The Epistemological Approach to Inclusion

The epistemological approach to inclusion asks three questions; what is knowledge, how do we acquire knowledge, and how do we know what we know? When these questions are attached to idea of inclusion the first is reworded to, what do we know about inclusion? This would raise a challenge that there might be an unclear perception if there is a true different of those without disabilities and those with disabilities. Inclusion would mean that there are no distinctions between the groups. If there are no differences, why is one group given accommodations and modifications while another group receives none?

This would involve a study of cultural analysis. Ontologically speaking, the groups would have to be a part of a hierarchy. Once the cultural of the group is analyzed, there would be certain differences within that group. Assigning provisions for one group and not the other would cause a larger distinction between groups to occur. So does inclusion create more differences than similarities? An ethical framework would have to be established to what is and what is not the right or wrong thing to do. Is it ethical to give a learning disadvantaged student an advantage when compared to a non-disabled student?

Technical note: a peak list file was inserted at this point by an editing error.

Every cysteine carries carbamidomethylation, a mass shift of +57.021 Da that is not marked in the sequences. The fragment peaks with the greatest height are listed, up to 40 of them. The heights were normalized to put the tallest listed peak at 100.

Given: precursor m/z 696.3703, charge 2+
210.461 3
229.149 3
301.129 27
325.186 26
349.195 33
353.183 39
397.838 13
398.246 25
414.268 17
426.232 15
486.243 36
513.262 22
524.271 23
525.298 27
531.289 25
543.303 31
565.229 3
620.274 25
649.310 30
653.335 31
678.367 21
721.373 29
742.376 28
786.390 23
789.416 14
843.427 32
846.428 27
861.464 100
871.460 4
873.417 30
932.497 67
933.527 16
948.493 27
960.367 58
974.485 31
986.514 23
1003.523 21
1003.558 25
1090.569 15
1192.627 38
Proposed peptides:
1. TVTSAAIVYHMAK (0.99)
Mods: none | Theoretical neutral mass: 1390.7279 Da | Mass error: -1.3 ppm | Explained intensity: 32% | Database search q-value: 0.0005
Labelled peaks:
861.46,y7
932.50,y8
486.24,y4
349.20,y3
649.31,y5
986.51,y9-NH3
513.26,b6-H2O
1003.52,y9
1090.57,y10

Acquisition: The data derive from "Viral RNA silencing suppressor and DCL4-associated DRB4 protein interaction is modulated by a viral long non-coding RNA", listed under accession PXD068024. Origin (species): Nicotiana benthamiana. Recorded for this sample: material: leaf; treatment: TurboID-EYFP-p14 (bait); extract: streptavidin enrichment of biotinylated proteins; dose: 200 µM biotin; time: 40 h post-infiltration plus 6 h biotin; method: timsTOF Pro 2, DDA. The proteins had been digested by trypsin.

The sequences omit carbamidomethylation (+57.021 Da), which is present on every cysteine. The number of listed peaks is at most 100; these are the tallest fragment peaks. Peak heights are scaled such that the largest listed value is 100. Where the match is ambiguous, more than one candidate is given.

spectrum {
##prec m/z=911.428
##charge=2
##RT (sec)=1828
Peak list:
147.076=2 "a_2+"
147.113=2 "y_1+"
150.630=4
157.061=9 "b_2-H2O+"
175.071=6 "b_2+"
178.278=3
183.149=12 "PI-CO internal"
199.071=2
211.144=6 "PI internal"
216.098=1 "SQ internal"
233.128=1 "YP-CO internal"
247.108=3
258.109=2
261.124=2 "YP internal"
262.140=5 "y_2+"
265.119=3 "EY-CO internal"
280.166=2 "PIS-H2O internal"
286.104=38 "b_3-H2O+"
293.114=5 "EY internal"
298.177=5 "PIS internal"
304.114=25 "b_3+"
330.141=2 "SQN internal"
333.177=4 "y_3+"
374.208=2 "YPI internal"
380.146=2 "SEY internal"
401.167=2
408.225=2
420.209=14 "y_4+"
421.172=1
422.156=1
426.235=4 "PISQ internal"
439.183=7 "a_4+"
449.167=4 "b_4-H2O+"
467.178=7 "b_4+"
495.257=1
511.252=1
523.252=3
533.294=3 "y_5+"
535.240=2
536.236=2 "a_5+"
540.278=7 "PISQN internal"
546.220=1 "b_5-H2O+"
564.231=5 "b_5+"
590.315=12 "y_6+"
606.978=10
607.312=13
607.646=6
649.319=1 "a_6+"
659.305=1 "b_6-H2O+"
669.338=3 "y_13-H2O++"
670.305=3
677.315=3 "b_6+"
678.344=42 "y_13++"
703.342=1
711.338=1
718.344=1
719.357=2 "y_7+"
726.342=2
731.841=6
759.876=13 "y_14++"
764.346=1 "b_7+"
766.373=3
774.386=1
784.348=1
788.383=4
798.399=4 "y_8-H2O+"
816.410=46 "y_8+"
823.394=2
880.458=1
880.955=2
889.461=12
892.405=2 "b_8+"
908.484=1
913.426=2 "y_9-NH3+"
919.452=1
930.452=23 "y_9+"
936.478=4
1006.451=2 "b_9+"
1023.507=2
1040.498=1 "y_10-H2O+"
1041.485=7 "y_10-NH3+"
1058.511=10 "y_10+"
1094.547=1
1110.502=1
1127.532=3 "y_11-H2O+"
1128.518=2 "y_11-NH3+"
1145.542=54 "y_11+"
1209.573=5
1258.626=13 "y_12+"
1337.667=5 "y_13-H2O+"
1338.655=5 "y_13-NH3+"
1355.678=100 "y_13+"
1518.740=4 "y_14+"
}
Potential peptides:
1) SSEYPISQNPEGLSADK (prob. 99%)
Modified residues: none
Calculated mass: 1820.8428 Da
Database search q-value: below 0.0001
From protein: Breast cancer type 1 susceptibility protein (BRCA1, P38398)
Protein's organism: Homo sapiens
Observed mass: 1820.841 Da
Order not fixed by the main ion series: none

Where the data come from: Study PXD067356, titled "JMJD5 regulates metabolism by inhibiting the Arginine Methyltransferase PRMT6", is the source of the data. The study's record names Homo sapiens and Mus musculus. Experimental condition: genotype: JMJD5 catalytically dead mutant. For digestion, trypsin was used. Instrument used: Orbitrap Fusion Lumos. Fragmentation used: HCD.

Reidal (2010) argues that there is a main problem in conceptualizing inclusion and that special education needs are an understanding of the differences and the disability. If the disability and the difference are only social constructs that define the issue, the entire undertaking of special education is flawed. Instead of deconstructing the idea of inclusion, the author suggests that the entire process be abolished. If a new theoretical framework is to be established, the negative effects of special education such as discrimination, stigma, and oppression must not be repeated. (Barton 1998)

In removing the three negative effects of special education, Reidal (2010) suggests a capability approach that will change the orientation of the disability. The author compares this approach to poverty. When poverty is viewed as a social and environmental inequality, it sets up a stigma and to end poverty the social barriers and discrimination toward this population is not likely to succeed. When poverty is defined in a different context and not within the boundaries of the stigma, then the redifintion will clear the path for social barriers. Therefore, change the way we define and label a disability, and the social stigma that needs inclusion will disappear.

Reindal, S. (2010). What is the purpose? Reflections on inclusion and special education from a capability perspective. European Journal of Special Needs Education, 25(1), 1-12. doi:10.1080/08856250903450806

Barton, L. 1988. The politics of special educational needs. London: Falmer Press.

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